As I write, highly civilized human beings are flying overhead, trying to kill me.
—George Orwell

It is 50 years this week since Patrice Lumumba was assassinated in what is now the largely disastrous Democratic Republic of Congo—previously the tyrannically oppressed Zaire and, I think, before that, for a few minutes, the Republic of Congo and before that, the colonized and relentlessly brutal Belgian Congo.

The colonial history (and King Leopold history) of the DRC is soul-numbing (see King Leopold’s Ghostwhich we used as reference in Uganda Rising). Joseph Conrad called the exploitation “….the vilest scramble for loot that ever disfigured the history of human conscience and geographical exploration.” Lumumba was this country’s first legally elected leader, and an outspoken pan-Africanist.

Military leader (and soon-to-be brutal dictator) Mobutu Sese Seko, supposedly in combination with the Belgian government (physically) and the American government (monetarily), forced Lumumba’s overthrow and eventual torture and murder.

In 1975, the so-called Church Committeethe United States Senate Select Committee to Study Governmental Operations with Respect to Intelligence Activities—revealed that CIA leader Allen Dulles (during the Eisenhower presidency) had, in his own words, called the assassination of Lumumba “an urgent and prime objective.”

Either way, warm Western support for the brutal tyrant Mobutu followed for decades (Mobutu visited the Nixon White House in 1973). In 1974, the Ali-Foreman ‘Rumble In The Jungle’ was fought in Kinshasa, doubling as a propaganda piece for Mobutu, who put up the dough (or at least the people did), while prisoners were locked up beneath the fight, in the torturous bowels of the stadium.

From the Guardian:

Ludo De Witte, the Belgian author of the best book on this crime, qualifies it as “the most important assassination of the 20th century”. The assassination’s historical importance lies in a multitude of factors, the most pertinent being the global context in which it took place, its impact on Congolese politics since then and Lumumba’s overall legacy as a nationalist leader.

That’s saying something, if you include, for example, Arch Duke Ferdinand of Austria.

So I was thinking about a few democratically elected (or somewhat democratically elected) leaders whose coup d’etats and/or assassinations with the help of foreign powers changed history in the latter half of the twentieth century, and wondered what the history may have been otherwise. Who knows? Democracy remains troubled in all four areas mentioned: the Middle East, Africa, Central America and sometimes in South America. Heck, I guess it’s troubled everywhere.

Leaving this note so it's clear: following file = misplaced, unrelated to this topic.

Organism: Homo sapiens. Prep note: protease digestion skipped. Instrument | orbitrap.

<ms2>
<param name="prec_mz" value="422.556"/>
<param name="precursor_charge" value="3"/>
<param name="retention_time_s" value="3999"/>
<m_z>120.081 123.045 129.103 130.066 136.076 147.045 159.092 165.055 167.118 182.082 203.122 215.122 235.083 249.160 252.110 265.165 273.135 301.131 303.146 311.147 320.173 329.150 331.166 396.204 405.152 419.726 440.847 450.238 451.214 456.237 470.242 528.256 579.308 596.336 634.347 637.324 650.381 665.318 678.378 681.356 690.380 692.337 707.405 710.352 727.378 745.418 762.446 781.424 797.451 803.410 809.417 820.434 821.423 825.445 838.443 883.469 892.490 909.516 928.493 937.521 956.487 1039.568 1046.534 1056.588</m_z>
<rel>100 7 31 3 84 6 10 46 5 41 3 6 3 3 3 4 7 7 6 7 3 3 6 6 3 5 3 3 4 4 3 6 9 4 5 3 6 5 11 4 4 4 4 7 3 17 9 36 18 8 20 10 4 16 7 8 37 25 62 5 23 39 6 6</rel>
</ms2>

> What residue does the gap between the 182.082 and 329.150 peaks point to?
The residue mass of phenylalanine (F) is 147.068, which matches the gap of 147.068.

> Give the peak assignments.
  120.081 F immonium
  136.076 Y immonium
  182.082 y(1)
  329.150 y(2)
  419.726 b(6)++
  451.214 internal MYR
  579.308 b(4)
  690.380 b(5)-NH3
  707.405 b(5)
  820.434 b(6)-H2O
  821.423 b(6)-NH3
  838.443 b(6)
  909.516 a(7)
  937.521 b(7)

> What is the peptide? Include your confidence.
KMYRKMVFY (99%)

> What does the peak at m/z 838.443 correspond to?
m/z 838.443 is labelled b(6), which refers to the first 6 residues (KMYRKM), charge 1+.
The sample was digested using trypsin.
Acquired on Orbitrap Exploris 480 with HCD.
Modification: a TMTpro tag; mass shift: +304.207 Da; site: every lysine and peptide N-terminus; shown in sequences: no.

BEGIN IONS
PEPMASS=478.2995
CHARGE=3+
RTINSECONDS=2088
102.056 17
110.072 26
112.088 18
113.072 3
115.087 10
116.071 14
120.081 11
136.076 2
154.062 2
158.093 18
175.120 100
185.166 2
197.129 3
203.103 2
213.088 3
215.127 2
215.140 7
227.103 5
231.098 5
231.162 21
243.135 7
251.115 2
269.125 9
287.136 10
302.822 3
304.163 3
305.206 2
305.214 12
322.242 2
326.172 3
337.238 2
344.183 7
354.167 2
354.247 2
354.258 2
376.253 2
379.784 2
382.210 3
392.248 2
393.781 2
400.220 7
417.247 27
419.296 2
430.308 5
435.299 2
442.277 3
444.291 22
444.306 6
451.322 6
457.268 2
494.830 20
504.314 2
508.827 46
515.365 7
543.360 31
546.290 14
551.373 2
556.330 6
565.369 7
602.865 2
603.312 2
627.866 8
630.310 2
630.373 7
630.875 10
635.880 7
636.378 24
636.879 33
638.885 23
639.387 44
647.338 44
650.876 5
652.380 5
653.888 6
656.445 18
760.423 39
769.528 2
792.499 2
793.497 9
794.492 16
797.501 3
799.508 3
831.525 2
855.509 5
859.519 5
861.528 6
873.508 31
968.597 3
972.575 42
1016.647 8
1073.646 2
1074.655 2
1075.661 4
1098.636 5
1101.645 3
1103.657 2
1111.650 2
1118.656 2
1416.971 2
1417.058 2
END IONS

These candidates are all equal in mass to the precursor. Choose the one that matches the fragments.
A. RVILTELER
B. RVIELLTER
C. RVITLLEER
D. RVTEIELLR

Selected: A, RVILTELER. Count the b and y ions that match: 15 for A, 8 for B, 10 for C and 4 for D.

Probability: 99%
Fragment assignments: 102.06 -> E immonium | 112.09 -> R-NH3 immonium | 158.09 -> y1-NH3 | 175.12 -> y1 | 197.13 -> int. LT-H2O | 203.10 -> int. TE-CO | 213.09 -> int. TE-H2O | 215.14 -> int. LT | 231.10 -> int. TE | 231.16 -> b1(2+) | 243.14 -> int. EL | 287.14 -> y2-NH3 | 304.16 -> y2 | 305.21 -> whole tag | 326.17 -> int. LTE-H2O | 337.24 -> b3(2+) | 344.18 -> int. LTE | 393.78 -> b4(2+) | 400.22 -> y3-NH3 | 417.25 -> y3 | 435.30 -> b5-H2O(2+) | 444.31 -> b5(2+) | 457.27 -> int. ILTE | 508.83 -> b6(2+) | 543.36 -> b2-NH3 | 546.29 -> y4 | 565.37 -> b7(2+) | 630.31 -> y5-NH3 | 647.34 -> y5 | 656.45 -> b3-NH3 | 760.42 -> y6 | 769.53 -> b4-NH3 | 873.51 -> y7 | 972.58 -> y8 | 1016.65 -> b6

Here’s a list of five that I think every history student, or person in general, should be aware of, whatever their ideological stance on the events. Add any more that you think of. There will be no test on Monday.

1) Dr. Mohammad Mosaddegh, 1953, Iran. Yes, there was a burgeoning democracy in Iran. Enter Britain, America and the Shah. Oh yeah, and oil.

2) Jacobo Árbenz Guzmán, 1954, Guatemala. Yes, democracy. Enter: the United Fruit Company and the Dulles brothers.

3) Patrice Lumumba, 1961, Republic of Congo (see above).

4) Salvador Allende, 1973 (September 10th), Chile. Elected. Enter IT&T, Henry Kissinger and Augusto Pinochet.

“I don’t see why we need to stand by and watch a country go communist due to the irresponsibility of its own people. The issues are much too important for the Chilean voters to be left to decide for themselves.”
—Henry Kissinger

5) Okay, okay, the originally elected Ugandan Milton Obote doesn’t count like the others. He had become a brutal tyrant himself. But with the help of British and, ironically, Israeli agents—I say ironically because of the later so-called Operation EntebbeObote was overthrown and replaced by the likely even more tyrannical Idi Amin (see the clip below).

Here’s to history, learning and loving more,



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